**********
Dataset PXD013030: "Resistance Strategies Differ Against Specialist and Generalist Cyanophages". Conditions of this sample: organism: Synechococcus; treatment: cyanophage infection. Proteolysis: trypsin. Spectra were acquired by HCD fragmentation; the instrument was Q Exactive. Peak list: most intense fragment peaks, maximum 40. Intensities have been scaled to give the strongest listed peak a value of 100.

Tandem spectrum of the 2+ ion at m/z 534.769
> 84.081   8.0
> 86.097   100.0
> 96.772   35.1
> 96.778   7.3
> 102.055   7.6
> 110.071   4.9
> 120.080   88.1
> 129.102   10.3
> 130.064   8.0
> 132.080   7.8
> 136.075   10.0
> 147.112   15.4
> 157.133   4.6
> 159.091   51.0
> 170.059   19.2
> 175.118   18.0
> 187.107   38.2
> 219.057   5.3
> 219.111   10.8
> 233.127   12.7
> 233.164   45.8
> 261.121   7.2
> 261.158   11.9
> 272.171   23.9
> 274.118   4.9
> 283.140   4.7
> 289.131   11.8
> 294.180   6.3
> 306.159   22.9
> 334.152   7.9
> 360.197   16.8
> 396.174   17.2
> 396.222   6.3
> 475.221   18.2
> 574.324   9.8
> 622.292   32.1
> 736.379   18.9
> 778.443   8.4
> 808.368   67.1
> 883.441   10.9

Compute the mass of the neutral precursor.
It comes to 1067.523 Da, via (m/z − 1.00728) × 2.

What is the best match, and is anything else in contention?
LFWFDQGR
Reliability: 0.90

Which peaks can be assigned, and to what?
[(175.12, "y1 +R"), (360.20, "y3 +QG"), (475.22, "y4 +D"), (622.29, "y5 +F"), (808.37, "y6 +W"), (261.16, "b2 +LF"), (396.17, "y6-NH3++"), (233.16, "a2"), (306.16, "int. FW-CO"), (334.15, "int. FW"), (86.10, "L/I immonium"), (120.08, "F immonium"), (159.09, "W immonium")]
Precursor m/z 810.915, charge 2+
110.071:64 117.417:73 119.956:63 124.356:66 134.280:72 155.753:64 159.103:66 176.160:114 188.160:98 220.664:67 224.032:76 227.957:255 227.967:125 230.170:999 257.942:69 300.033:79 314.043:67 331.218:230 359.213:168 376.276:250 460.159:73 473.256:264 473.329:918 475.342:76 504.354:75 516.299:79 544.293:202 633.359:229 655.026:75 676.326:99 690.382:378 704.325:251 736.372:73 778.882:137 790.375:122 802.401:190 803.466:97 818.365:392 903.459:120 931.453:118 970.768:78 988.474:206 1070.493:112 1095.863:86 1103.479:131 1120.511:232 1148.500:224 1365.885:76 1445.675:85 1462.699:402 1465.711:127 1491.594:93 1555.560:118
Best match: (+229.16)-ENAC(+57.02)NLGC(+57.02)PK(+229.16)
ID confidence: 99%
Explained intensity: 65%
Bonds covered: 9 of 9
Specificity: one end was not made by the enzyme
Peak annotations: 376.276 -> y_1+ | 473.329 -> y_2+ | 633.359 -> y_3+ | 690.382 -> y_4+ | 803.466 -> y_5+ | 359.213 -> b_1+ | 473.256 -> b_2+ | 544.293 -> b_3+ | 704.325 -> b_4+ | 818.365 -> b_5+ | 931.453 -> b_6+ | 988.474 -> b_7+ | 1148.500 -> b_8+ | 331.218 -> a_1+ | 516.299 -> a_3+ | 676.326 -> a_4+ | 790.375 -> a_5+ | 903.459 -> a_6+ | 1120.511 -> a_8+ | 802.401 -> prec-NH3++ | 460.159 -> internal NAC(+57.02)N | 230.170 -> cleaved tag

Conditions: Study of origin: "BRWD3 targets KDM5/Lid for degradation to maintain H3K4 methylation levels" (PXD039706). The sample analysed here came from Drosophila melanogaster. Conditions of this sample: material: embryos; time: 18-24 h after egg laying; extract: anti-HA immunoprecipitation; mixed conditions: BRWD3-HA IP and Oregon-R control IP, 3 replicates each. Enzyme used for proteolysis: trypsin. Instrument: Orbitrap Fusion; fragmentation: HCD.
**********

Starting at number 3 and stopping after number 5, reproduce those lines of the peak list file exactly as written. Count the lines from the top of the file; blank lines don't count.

> 84.081   8.0
> 86.097   100.0
> 96.772   35.1